Utah Children are Falling Behind in Measures of Well-being

Jun 21, 2021

Credit Voices for Utah Children

 

A new report released today by the Annie E. Casey Foundation shows that Utah children are falling behind national averages in measures of health, family/community, economic and educational well-being.

 

Moe Hickey, the executive director of Voices for Utah Children, said the Casey Foundation data shows that a higher proportion of Utah children lost health insurance than other states in 2020.

 

However, he said the data is incomplete and that the situation is actually worse than reported.

 

“In the past month, we found out that 6,000 children were taken off the rolls of CHIP (the Children’s Health Insurance Program, which were not counted in these numbers,” he said. “So even the numbers that were holding flat or looking like they were even getting a little better, we're really concerned because of what we're seeing out there in real time." 

 

Hickey said the families that lost CHIP benefits missed enrollment deadlines due to lack of communication on the part of the state.

 

He said that the problems cross ethnic and class lines as well in majority-white Utah.

 

"We see almost mirrored in the rural counties, and rural counties tend to be more Caucasian, low income,” he said. “So, there are all those different factors that go into it. And sometimes it's frustrating because I think there is a default mechanism, that it's, you know, low-income minority families that are struggling. And it's not the case. As a matter of fact, with children that are uninsured, there's a higher total number of Caucasian children in rural districts, a pure number, that are uninsured, than there are minority children in urban districts."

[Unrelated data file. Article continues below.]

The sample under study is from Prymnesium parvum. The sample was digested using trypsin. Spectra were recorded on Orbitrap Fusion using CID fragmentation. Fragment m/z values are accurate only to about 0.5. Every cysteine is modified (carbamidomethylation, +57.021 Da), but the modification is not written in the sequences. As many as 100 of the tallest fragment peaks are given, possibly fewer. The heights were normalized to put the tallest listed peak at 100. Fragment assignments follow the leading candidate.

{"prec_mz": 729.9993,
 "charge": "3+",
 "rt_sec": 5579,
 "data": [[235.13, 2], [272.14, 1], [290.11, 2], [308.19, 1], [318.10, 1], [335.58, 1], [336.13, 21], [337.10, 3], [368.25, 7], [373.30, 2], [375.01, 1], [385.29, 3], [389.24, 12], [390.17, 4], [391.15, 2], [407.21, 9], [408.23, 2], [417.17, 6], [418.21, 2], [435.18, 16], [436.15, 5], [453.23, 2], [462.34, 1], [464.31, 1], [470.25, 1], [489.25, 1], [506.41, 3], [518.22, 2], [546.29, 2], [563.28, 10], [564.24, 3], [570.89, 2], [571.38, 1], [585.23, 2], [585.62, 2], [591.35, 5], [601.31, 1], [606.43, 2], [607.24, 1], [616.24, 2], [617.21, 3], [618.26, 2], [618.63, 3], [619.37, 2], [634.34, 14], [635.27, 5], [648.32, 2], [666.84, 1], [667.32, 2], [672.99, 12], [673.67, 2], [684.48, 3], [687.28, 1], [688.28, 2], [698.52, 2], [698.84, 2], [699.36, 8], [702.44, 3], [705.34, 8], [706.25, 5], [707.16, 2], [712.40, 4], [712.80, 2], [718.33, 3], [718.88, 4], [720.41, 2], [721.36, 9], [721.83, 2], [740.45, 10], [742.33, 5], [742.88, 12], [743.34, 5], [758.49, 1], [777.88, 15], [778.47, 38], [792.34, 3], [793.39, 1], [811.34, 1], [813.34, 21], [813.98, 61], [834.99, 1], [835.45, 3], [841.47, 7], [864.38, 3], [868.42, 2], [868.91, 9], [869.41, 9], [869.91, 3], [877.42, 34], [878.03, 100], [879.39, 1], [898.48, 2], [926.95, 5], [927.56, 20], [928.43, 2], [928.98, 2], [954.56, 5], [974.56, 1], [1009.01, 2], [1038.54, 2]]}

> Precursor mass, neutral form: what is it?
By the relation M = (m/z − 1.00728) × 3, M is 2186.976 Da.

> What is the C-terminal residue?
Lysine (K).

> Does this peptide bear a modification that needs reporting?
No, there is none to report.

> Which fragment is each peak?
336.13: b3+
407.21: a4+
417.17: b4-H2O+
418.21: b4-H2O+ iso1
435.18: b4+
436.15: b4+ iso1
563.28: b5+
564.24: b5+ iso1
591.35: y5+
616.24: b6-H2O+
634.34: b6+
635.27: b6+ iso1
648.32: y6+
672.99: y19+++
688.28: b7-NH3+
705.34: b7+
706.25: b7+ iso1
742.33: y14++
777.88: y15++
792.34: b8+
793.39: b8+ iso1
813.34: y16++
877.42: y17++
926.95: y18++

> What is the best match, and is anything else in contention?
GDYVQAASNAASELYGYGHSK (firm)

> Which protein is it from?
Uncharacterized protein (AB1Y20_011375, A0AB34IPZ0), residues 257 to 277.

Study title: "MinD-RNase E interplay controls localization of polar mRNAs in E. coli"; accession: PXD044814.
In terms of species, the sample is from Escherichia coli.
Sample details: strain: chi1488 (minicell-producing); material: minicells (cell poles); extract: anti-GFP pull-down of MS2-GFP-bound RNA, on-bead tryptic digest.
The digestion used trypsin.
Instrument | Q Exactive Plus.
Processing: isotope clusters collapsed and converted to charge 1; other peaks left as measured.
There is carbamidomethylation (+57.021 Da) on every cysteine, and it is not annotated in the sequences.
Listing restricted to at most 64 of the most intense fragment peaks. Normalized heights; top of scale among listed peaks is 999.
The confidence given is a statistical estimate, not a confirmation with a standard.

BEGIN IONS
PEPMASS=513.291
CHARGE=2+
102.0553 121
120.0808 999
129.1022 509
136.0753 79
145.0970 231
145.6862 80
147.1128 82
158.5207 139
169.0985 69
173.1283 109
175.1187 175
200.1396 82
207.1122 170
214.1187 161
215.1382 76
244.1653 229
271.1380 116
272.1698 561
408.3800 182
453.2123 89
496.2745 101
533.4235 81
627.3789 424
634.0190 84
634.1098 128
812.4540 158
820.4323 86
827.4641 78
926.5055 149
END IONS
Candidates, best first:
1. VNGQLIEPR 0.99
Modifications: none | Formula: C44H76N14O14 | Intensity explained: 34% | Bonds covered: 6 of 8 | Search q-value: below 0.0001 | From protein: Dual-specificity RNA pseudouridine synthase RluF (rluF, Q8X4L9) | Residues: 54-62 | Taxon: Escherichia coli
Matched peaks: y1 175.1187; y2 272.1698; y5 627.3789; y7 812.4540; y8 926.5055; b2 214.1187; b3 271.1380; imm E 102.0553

Voices for Utah Children Data Specialist Martin Munoz said that before the COVID-19 pandemic, 24% of families allocated more than 30% of their income toward housing. 

 

With housing costs on the rise, the group is concerned about this measurement of economic well-being.

 

In educational indices, meanwhile, 58,000 — 60% — of Utah children don't go to preschool, which is four points below the national average. The state ranks third-to-last in this regard.

 

Hickey said his group has measured every school's free and reduced lunch population statewide, and the comparisons from 2010 to 2019 show much broader poverty than before.

 

“Utah has a long history of not having concentrated poverty,” he said. “So that's something that's very concerning."

 

Hickey said his focus this year is encouraging the state legislature to invest in children because the economy is strong.

 

"We keep hearing how great the economy was that we came out of the pandemic as the best economy in the country, so that's a great time,” he said. “A concern of ours is that we hear rumors of a tax cut being proposed in the next legislative session, if the legislature honors Amendment G, which was to fund education at a certain percentage and grow it every year, then what happens to all the social services that need to be funded out of the same fund, now that they've combined them.”

 

Hickey said COVID relief funds and unemployment benefits had helped low-income families over the past year, but many women and mixed-status families are not eligible.

 

KPCW news reports on issues affecting young children and their parents are brought to you by the Park City Community Foundation’s Early Childhood Fund. For more information, visit earlychildhoodalliance.net.